• Higher-level assessment projects generally require more sophisticated assessment rubrics than are provided in the project assignment.  Providing the rubrics in advance enable learners to self-assess and peer-review along the way of creation. The rubrics also serve to remove some of the subjectivity out of the final grading.  This is particularly useful as projects tend to be more personalized and customized.

Best Practice in Assessment 2: Assess the core concepts in your course

This best practice requires thoughtful analysis of the course content by you as you are planning your course.  Learners will only learn and take away a limited amount of knowledge and skill from your course. Determining what those core concepts are and then relentlessly focusing on those core concepts from multiple perspectives is what drives student’s acquisition of core concepts.  Sometimes this work has been done for you by textbook publishers and are captured in the course performance goals.  Reviewing just what those core concepts are and how the course experiences and requirements assist the learners in achieving those is part of the assessment design process.

See if you can answer these three questions?

  • What are the four, five, or ten core concepts to which you can link everything else in your course?  (Can you build a concept map linking these core concepts?)
  • How do the course experiences assist the learners in “making those core concepts” their own and integrating them into their knowledge base?
  • What assessment tools will you use to gather evidence of your students’ grasp and understanding of those concepts?

Best Practice in Assessment 3: Help students succeed on assessment tasks

This is best practice #8 from the set of best practices, Best Practices in Assessment: Top 10 Task Force Recommendations  from the American Psychological Association (APA). This best practice reminds us of the value to students of (1) explicit expectations; (2) detailed instructions; and (3) samples and models of successful performance for the assessment activities. This best practice also encourages providing opportunities for practice and detailed feedback. In other words, the best assessment is ongoing, and embedded into the learning experiences with no surprises.  This means rubrics, feedback with multiple reviews (self, peer and expert). We want our learners to succeed. 

Classic Resources on Assessment 

Here is a short set of annotated resources on assessing student learning that you may want to explore.

  1. This website — Internet Resources for Higher Education Outcomes Assessment — is probably best described as the granddaddy of all assessment resources on the net.  It is hosted at North Carolina State University and currently contains about 1,000 links, including about 375 college and university assessment sites. Ephraim Schechter first posted the list in 1995 at the University of Colorado at Boulder. Later, it was hosted at the University of North Carolina system office and at North Carolina State University. Dr. Schechter still maintains this list. Retrieved January 2, 2010 from http://www2.acs.ncsu.edu/UPA/assmt/resource.htm.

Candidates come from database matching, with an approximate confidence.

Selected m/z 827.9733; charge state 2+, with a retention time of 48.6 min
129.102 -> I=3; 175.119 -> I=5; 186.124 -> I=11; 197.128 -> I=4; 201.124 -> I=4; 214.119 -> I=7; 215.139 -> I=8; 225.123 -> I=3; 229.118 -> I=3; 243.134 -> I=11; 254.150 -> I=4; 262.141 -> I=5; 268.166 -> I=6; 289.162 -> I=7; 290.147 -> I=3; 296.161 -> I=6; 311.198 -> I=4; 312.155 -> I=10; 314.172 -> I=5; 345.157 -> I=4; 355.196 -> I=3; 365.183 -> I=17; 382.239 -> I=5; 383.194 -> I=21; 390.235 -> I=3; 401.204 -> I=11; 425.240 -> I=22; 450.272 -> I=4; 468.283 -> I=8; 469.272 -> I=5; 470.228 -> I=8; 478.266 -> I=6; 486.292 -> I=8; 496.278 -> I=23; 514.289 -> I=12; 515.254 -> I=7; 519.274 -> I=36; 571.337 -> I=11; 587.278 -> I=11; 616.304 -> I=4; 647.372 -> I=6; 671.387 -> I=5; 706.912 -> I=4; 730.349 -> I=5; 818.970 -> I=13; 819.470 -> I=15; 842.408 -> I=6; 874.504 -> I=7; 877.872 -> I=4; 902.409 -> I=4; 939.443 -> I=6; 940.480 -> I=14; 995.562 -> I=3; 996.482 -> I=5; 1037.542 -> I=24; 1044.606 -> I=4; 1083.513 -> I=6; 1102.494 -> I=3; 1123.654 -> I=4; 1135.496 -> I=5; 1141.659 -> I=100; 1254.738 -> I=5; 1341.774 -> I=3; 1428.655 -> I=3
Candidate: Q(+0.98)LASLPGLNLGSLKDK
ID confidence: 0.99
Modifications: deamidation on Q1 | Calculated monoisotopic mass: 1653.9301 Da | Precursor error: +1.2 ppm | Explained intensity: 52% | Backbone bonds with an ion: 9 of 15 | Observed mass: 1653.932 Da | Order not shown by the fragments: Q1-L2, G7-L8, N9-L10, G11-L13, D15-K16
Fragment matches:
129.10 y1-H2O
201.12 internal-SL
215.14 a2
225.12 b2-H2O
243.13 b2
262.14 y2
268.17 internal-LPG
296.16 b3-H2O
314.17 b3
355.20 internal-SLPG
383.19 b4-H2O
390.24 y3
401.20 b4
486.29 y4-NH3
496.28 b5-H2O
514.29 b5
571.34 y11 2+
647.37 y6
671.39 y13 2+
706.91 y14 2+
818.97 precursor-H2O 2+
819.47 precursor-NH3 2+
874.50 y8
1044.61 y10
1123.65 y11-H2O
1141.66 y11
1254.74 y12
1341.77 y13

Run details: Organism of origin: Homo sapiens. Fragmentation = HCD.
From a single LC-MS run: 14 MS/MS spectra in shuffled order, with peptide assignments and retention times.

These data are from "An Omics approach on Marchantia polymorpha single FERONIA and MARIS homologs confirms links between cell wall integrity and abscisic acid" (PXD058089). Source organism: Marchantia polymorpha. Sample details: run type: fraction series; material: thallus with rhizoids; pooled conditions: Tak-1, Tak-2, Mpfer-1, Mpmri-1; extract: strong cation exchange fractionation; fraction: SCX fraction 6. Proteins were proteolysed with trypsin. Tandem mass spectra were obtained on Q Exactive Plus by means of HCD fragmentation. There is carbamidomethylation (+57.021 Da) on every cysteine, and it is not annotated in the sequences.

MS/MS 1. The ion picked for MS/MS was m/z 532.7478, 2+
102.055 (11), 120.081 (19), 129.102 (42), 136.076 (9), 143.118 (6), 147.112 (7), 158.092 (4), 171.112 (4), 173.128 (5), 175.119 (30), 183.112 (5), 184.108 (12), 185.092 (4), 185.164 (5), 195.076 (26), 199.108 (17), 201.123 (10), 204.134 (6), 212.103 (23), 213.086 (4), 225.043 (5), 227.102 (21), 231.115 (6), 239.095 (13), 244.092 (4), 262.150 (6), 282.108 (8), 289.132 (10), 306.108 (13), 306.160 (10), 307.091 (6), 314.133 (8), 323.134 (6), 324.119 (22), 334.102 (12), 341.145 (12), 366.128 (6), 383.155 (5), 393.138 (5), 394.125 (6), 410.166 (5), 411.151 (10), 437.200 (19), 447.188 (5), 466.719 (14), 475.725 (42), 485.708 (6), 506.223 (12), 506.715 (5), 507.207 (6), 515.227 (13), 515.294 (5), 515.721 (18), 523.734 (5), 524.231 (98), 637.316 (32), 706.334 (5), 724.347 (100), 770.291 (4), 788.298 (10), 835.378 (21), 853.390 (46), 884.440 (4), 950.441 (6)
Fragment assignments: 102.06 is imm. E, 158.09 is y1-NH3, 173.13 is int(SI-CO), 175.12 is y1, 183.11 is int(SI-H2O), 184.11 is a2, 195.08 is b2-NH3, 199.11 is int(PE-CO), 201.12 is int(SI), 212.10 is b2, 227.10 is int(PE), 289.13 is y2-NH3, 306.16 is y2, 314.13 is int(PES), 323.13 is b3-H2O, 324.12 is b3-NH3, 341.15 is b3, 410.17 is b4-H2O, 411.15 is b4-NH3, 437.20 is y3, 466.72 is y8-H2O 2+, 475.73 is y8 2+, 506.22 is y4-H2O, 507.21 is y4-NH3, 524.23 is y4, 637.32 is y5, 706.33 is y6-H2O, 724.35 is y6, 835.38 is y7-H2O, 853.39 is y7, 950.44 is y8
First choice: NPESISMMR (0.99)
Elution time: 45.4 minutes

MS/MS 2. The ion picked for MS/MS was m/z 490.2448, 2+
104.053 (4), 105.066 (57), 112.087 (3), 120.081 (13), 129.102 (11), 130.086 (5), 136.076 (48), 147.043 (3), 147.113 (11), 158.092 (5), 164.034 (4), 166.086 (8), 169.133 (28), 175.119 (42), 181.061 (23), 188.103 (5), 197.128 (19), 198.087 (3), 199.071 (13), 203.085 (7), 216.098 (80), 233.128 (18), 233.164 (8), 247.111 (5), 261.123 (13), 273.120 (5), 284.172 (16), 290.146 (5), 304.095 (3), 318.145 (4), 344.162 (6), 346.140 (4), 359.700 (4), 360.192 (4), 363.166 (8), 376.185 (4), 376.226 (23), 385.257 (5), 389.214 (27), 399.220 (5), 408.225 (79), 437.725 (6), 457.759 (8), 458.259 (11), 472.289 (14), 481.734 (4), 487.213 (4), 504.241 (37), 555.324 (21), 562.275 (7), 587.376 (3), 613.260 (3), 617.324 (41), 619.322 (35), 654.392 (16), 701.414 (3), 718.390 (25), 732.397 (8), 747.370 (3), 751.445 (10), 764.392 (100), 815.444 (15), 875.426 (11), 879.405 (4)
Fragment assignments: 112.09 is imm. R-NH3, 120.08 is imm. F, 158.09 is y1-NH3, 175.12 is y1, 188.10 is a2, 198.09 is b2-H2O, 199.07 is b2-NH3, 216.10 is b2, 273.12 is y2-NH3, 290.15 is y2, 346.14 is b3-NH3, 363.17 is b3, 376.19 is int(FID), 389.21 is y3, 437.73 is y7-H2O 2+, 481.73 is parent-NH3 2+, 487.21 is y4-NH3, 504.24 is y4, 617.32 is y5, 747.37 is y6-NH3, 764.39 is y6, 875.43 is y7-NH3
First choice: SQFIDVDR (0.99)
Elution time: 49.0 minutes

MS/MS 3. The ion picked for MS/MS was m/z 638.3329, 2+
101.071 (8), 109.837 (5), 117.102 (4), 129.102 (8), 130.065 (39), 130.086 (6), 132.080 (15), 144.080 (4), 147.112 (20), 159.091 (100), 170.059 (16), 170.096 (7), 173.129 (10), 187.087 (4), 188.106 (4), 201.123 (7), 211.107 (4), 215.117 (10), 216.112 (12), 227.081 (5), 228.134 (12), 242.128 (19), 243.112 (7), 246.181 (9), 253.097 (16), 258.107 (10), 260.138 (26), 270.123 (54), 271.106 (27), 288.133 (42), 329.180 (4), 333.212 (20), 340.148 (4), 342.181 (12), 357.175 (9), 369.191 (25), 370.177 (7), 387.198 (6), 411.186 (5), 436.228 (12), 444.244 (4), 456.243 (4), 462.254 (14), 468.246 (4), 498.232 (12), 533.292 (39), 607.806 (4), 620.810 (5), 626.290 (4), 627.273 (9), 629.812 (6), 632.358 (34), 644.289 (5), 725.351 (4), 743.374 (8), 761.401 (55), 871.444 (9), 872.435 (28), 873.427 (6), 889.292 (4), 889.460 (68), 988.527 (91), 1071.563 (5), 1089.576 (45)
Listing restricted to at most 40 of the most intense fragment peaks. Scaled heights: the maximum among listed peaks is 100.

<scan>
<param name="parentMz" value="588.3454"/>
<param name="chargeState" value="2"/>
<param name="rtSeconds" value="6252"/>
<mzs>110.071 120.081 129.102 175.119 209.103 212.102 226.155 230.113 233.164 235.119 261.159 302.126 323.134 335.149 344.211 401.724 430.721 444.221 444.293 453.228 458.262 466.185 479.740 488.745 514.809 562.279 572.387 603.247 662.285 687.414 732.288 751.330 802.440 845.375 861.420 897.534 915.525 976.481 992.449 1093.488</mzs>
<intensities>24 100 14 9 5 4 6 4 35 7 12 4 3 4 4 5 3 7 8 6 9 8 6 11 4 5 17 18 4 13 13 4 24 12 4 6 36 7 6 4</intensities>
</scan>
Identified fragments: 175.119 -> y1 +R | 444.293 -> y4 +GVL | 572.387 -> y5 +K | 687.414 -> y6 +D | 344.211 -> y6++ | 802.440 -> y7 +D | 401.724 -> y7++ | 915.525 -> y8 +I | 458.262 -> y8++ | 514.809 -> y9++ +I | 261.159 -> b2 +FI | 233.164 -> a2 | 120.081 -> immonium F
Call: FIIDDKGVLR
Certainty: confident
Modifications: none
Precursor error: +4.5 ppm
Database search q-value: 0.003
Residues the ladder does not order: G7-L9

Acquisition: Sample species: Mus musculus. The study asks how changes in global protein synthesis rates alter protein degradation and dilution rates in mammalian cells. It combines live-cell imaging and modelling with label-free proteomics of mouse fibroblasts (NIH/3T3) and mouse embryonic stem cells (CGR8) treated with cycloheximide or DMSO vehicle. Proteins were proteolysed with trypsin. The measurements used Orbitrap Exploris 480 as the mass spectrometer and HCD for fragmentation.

2. The most cited list of assessment principles is 9 Principles of Good Practice for Assessing Student Learning. These principles were developed in 1991 under the auspices of the AAHE Assessment Forum with support from the Fund for the Improvement of Postsecondary Education.  Authors of the principles include Alexander W. Astin, Trudy W. Banta, K. Patricia Cross, Elaine El-Khawas, Peter T. Ewell, Pat Hutchings, Theodore J. Marchese, Kay M. McClenney, Marcia Mentkowski, Margaret A. Miller, E. Thomas Moran, and Barbara D. Wright.  Retrieved January 2, 2010 from ttp://www.iuk.edu/%7Ekoctla/assessment/9principles.shtml
    Note:  These assessment principles often combine principles assessing individual student learning within a course with principles assessing the learning of student cohorts. The set of best practices listed next is a good complement to this set. 
  3. This site - The Assessment CyberGuide for Learning Goals and Outcomes in the Undergraduate Psychology Major —is part of the APA professional site.  One of the top resources is another set of best practices  — Best Practices in Assessment: Top 10 Task Force Recommendations.  
  4. National Teaching and Learning Forum’s Frequently Asked Questions (FAQ) On College And University Teaching & Learning.  This is a brief FAQ (1996 – 2001) useful for quick definitions of assessment and its role in learning and higher education.  This FAQ also provides links to other sties on assessment. Retrieved January 2, 2010 http://www.ntlf.com/html/lib/faq/al-aahe.htm


AAHE Assessment Forum, 9 Principles of Good Practice for Assessing Student Learning. Retrieved March 4, 2009, http://www.uky.edu/Assessment/principl.htm

APA. The Assessment CyberGuide for Learning Goals and Outcomes in the Undergraduate Psychology Major Retrieved March 4, 2009 http://www.apa.org/ed/guide_outline.html

Bloom, B. S. and Krathwohl, D. R. (1956). Taxonomy of Educational Objectives, Handbook 1: Cognitive Domain. Addison Wesley Publishing Company.

Forehand, M.  Bloom’s Taxonomy.  In Orey, M.(Ed.). (2001). Emerging perspectives on learning, teaching, and technology. Retrieved January 2, 2010, from http://projects.coe.uga.edu/epltt/index.php?title=Bloom%27s_Taxonomy

Krathwohl, D. R. (2002). A revision of bloom's taxonomy: An overview. Theory into Practice, 41 (4), 212-218.  Retrieved on March 4 2009 from http://findarticles.com/p/articles/mi_m0NQM/is_4_41/ai_94872707.

Overbaugh, R. C.  &
 Schultz, L. (n.d.)  Bloom’s Taxonomy. Retrieved March 4, 2009, from http://www.odu.edu/educ/roverbau/Bloom/blooms_taxonomy.htm

Smythe, K. & Halonen, J.. Using the New Bloom's Taxonomy to Design Meaningful Learning Assessments. Retrieved March 4, 2009 http://www.apa.org/ed/new_blooms.html

Three Best Practices in Assessment 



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Revised May 20 2013
Copyright Judith V. Boettcher, 1997-2013